The story surrounding the composition and publication of Crown Jewel affords an interesting example of changing literary taste in the last half century. Its author, a Trinidadian of French Creole descent, originally began writing the novel in 1935. He was a member of the island’s ‘Beacon Group’, which may lay claim to having produced the most significant body of West Indian writing prior to the literary renaissance of the 1950s, and, like other members of this group (C.L.R. James in Minty Alley and Alfred Mendes in Pitch Lake). Ralph de Boissière set about writing a novel which charted the course of the liberal intellectual’s growing involvement with the black populace.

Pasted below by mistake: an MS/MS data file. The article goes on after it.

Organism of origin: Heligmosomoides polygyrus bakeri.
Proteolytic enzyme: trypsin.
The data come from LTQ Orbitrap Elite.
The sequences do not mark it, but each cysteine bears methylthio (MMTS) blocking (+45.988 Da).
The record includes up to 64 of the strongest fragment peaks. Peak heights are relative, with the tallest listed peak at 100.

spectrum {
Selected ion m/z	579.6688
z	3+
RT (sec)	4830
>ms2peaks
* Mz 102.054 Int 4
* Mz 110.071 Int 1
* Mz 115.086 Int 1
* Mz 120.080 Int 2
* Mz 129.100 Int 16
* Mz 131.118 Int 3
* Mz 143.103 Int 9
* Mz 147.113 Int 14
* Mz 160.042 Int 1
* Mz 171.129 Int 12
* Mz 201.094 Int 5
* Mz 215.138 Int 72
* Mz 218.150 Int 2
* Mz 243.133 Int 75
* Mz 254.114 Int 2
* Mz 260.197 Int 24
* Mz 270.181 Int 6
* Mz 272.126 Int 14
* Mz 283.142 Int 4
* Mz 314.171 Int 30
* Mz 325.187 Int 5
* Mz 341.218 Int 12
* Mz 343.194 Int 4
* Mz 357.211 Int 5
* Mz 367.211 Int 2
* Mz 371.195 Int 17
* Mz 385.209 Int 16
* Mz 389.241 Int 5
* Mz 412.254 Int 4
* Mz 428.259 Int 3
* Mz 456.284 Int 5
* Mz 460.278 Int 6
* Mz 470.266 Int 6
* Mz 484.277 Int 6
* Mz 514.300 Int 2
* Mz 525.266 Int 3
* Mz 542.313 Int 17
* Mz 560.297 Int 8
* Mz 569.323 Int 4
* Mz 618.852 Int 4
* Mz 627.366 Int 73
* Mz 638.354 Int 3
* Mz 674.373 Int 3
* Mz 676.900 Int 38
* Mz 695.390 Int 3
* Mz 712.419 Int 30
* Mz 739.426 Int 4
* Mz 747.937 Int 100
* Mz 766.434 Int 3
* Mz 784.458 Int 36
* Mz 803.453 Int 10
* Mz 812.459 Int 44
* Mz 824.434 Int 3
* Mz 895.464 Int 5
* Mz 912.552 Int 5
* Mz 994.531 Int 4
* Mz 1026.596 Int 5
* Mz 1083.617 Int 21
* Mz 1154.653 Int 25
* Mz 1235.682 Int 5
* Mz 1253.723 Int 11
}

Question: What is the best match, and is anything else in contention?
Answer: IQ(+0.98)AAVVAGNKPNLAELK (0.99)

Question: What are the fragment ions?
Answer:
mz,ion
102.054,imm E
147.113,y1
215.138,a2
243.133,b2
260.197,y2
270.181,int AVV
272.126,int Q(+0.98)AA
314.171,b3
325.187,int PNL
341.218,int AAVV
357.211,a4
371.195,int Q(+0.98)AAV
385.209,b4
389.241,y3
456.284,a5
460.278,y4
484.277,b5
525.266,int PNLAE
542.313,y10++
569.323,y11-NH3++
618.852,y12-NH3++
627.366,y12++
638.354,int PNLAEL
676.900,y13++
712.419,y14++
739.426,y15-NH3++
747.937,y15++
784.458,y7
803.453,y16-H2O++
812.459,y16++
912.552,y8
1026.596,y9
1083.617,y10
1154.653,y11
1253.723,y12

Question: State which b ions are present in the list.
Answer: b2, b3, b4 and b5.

The thirties were, however, a turbulent time in Trinidad and when, in 1937, the workers’ unrest and clamour for effective union representation erupted into violence, de Boissière began to feel that perhaps he had written the wrong novel and set to work on a new version which would reflect the